Freemium has gained a lot of popularity because companies have been using it to grow exponentially by reducing the amount of friction that occurs in the decision-making process.
The idea of “try before you buy” has been around for a while, but traditionally, that involved a limited trial. Freemium eliminates the time restriction of free trials so users can truly understand what value the product offers.
Freemium is a business model that’s part acquisition strategy, part pricing strategy and part product strategy. It involves offering a version of your product for free and then charging users for additional functionality.
There are two ways you can make a freemium offering: You can take an existing product and slim it down into the most limited form in which people can get value from it. Alternatively, you can offer a related free tool to which your product would add greater value.
For example, with Slack, free users can use most of the features of the tool but are limited in terms of file storage, integrations and the number of messages that can be sent. With HubSpot, the free version has limited features and as you upgrade to higher tiers you get access to more and more features. For Vidyard, their GoVidyard plugin is completely free for anyone to use to produce videos, but for features related to organizing your recorded videos, analytics and embedding videos, you need to have a paid Vidyard plan.
Really good marketing requires you to know a ton about the people you’re marketing to. Freemium enables you to learn more about your prospects way faster.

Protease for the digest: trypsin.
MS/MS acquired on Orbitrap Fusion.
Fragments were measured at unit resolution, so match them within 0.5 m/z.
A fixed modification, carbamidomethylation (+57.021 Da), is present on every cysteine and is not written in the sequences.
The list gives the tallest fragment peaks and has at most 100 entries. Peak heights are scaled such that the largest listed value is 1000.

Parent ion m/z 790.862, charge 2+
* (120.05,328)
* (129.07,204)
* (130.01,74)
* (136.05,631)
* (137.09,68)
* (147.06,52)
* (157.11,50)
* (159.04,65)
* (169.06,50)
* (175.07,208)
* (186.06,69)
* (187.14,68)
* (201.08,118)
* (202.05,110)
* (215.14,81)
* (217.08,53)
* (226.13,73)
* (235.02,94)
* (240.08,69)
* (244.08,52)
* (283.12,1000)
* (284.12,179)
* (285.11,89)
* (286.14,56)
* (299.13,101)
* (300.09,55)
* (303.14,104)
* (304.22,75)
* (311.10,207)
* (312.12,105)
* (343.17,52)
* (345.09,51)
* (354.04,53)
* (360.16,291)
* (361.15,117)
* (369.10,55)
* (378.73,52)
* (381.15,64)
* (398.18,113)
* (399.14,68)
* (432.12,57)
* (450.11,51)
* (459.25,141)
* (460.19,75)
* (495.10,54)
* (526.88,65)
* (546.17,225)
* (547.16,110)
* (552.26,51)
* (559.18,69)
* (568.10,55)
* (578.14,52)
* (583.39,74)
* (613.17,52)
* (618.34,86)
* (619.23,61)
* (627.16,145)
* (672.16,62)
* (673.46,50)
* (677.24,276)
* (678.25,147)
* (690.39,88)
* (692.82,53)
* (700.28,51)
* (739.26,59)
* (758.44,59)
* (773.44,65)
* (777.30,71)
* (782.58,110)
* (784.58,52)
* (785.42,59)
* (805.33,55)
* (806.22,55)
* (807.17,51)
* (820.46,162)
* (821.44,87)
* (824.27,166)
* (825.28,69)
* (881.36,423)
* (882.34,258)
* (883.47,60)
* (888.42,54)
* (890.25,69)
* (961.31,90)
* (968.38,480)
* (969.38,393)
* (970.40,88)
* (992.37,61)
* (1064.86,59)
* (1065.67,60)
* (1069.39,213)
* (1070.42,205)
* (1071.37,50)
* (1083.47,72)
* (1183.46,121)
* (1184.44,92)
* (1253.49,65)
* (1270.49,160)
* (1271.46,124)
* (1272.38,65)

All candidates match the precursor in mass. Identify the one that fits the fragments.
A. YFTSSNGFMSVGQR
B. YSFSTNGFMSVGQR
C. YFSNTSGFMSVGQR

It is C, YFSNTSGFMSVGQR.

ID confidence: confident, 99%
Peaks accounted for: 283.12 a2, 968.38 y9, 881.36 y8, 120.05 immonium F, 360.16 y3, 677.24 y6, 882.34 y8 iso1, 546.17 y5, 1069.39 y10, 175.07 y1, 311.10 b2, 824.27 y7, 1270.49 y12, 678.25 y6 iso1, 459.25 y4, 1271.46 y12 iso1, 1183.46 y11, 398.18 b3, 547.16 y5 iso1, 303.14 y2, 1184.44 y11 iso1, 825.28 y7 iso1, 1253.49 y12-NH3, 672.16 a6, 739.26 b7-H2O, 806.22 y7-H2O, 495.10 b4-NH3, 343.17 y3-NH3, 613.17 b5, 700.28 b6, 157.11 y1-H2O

Once a user starts leveraging the product, you can use in-product triggers to determine what the best upgrade path is and when the right time to upsell is. You can even use those in-product actions to initiate customer marketing workflows so once someone has demonstrated that they’re a good-fit to become a paid user they’ll automatically receive communications nurturing them in that direction.
Additionally, the free version of a freemium product can serve as the onboarding process. Users set up the software, configure it to their needs and get familiar with the features so once they become paid users your company won’t have to invest heavily in implementation and onboarding.
Freemium helps buyers evaluate whether or not the product you provide will actually be useful to them. They’ll be able to work through potential use cases, understand the UI and see how seamlessly it integrates with their workflow. Overall, this enables them to make a more informed purchasing decision.
Another benefit of freemium products for users is that they reduce the friction of change management and adoption because the user is already familiar with the product and can demonstrate its effectiveness.
Freemium has been proven to be a successful acquisition strategy in terms of bringing in new users.
However, before adopting a freemium business model at your company, you need to understand your goals.
Not all users will upgrade to paid, and you need to be comfortable with that. So, if you need new customers more than you need new users, offering a free trial might work better than a freemium model.
But in the long-term, you shouldn’t discount the value free users can provide. While they may not be directly paying you for your product, they can still act as advocates for your brand and refer other users who might upgrade to paying.
Guido is Head of Product and Growth Strategy for New Breed. He specializes in running in-depth demand generation programs internally while assisting account managers in running them for our clients.